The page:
FoodReclaiming vegetable scraps: Nutritious recipes from overlooked greens

Reclaiming vegetable scraps: Nutritious recipes from overlooked greens

Images source: © Getty Images | Chiara Salvadori

7 July 2024 20:57

Carrot, radish, and cauliflower leaves are typically treated as unnecessary waste and thrown into the bin. It's a pity because they hide a lot of nutritional value, and they're also very tasty. How can they be used in the kitchen?

Carrot leaf salad

Carrots are one of the most popular vegetables in British cuisine, but usually, only the root is used. Meanwhile, an equally interesting product is the carrot tops, from which we can prepare a delicious salad.

Carrot leaves can be slightly bitter. How to get rid of the bitterness? The tops should be poured over with boiling water and then with cold water. Then just chop them (not too finely) and mix with chopped red onion and radish, a grated piece of fresh ginger, and a bit of coconut flakes. Add some olive oil, then season with salt and pepper.

Stuffed cabbage in horseradish leaves

We eagerly reach for the horseradish root, but its leaves are usually treated as an unnecessary weed, even though they have an enjoyable, slightly spicy taste. However, they can successfully replace cabbage in popular stuffed cabbage. How do you prepare this delicious dish?

Cook barley (one cup) according to the package instructions, in water or broth, and then mix thoroughly with finely chopped onion (you can sauté it lightly beforehand), diced red pepper, pressed garlic (2-3 cloves), a raw egg, and ground meat, preferably pork shoulder (about 800 grams). Season the resulting mixture with salt and pepper. Remove the thick stems from the large horseradish leaves, then blanch them (immerse in boiling water for several seconds, then "shock" in cold water) and dry. Finally, spread a portion of the stuffing on them and wrap. Simmer the stuffed cabbage in broth (e.g., mushroom) for about an hour.

Radish leaf pesto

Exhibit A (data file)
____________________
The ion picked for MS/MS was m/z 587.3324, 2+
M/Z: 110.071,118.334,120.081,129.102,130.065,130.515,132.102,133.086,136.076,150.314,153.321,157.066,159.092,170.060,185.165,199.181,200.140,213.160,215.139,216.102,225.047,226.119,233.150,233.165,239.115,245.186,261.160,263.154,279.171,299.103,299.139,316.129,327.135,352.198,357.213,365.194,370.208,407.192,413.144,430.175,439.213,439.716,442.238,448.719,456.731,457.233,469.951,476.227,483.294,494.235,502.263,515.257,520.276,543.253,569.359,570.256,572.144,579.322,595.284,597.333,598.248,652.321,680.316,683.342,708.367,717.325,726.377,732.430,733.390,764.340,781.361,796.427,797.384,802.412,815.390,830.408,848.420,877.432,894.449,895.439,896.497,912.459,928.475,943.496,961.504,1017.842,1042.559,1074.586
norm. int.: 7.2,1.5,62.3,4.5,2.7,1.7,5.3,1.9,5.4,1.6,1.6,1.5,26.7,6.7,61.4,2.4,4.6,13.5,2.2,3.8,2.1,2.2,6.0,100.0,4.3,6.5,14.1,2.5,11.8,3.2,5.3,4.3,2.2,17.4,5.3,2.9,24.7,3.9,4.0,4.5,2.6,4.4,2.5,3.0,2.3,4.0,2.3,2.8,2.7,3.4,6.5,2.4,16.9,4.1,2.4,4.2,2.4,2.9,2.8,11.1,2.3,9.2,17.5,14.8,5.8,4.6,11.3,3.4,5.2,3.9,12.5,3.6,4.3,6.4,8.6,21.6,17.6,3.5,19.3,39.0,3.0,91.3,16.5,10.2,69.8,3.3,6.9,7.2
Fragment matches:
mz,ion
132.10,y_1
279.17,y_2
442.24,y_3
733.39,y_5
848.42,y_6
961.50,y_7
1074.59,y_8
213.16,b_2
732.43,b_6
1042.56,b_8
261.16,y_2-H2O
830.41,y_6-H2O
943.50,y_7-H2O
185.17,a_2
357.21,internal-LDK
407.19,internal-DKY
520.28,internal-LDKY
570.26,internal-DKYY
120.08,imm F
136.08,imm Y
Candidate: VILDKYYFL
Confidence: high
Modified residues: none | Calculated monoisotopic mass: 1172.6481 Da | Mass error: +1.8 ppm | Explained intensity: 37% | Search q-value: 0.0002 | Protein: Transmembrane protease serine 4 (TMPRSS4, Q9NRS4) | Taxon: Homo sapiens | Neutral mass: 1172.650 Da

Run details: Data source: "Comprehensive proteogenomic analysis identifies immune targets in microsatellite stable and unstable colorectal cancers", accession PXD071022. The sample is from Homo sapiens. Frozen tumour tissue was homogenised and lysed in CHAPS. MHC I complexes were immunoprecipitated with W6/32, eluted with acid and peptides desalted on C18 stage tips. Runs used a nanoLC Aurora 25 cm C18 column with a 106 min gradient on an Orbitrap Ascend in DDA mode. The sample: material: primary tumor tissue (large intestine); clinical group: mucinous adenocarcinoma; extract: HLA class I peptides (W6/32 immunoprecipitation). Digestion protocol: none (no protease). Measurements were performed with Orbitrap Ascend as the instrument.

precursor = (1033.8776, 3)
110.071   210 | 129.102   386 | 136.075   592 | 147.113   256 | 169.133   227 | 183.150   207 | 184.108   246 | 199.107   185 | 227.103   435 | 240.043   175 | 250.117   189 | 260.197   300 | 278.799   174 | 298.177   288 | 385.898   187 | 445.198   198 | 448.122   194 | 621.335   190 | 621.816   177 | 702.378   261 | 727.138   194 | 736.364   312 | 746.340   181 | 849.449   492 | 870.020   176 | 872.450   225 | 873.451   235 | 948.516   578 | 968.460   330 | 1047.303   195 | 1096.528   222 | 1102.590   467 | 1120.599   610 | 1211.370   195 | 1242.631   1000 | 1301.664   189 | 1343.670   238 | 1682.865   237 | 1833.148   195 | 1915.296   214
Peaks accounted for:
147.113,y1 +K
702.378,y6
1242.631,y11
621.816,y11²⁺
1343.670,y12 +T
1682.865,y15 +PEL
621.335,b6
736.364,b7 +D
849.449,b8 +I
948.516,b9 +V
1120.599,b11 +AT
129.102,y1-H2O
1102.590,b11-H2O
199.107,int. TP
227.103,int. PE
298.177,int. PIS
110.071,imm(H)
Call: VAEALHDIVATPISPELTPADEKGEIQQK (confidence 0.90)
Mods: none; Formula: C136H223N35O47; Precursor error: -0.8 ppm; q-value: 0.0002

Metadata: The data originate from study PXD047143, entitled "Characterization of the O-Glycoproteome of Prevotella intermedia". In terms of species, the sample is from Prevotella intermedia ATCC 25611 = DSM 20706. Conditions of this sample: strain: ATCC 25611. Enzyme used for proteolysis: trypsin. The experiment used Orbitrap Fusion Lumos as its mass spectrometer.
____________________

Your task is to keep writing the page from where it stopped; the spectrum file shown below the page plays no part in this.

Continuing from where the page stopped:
Radish leaves are a treasure trove of valuable nutrients, including vitamin C (twice as much as citrus fruits). They're worth using to make an alternative version of pesto, a tasty addition to sandwiches or pasta dishes.

Wash and dry the leaves from a bunch of radishes (young, not wilted, without discoloration), then blanch them briefly, immersing them in boiling water for several seconds and cooling them in ice water. Finally, blend them with toasted sunflower and pumpkin seeds (two tablespoons each), chopped walnuts (one tablespoon), grated Parmesan (two tablespoons), pressed garlic (two cloves), and olive oil (five to six tablespoons)—season with salt, pepper, and freshly squeezed lemon juice.

Cauliflower leaf chips

Cauliflower leaves contain a lot of fibre, which regulates bowel function and facilitates the removal of toxic metabolic products. They are great as a base for a healthy alternative to store-bought chips.

The task is simple. To make cauliflower leaf chips, just cut them into smaller pieces, drizzle with olive oil, sprinkle with your favourite seasonings (e.g., salt, smoked paprika, or dried rosemary), and bake in the oven for 10-15 minutes.

Kohlrabi leaf smoothie

We value kohlrabi for its delicate, sweet-spicy taste. Its leaves, which can be used to make a delicious and healthy smoothie, are equally valuable.

To make it, you only need rinsed kohlrabi leaves (a handful), a banana, a peeled and cored pear, and a cup of orange juice. Blend all the ingredients well. The smoothie is worth chilling in the refrigerator.

Carrot leaf chimichurri

It goes well with grilled meats, fish, or vegetables, but can also be used as a marinade or a sandwich topping. The base of the Argentine sauce is parsley, but it can be successfully made from fresh carrot leaves as well.

Cocktail© Getty Images | Tatyana Kildisheva

In a small bowl, mix finely chopped leaves (one cup), chopped garlic (one clove), red pepper flakes (half a teaspoon), dried oregano (one teaspoon), and sweet paprika (one teaspoon). Add white wine vinegar and olive oil (a quarter cup each). Mix, seasoning with salt and pepper.

Cold soup with borage

"Excellent food for the frail", – wrote a 16th-century botanist about the plant characterised by the refreshing taste of fresh cucumbers. Today, borage seed oil is valued above all, but our ancestors also used its young leaves in the kitchen, for example, to prepare a delicious cold soup.

Finely chop a bunch of fresh borage leaves, then cook for 10 minutes in vegetable broth (about 600 ml). After cooling, add kefir mixed with thick 18% sour cream (each about 400 ml), a few grated radishes, chopped dill and chives (two tablespoons each), and 2-3 pressed garlic cloves. Mix well, season with salt and pepper, and chill in the refrigerator. Serve the cold soup with wedges of hard-boiled egg.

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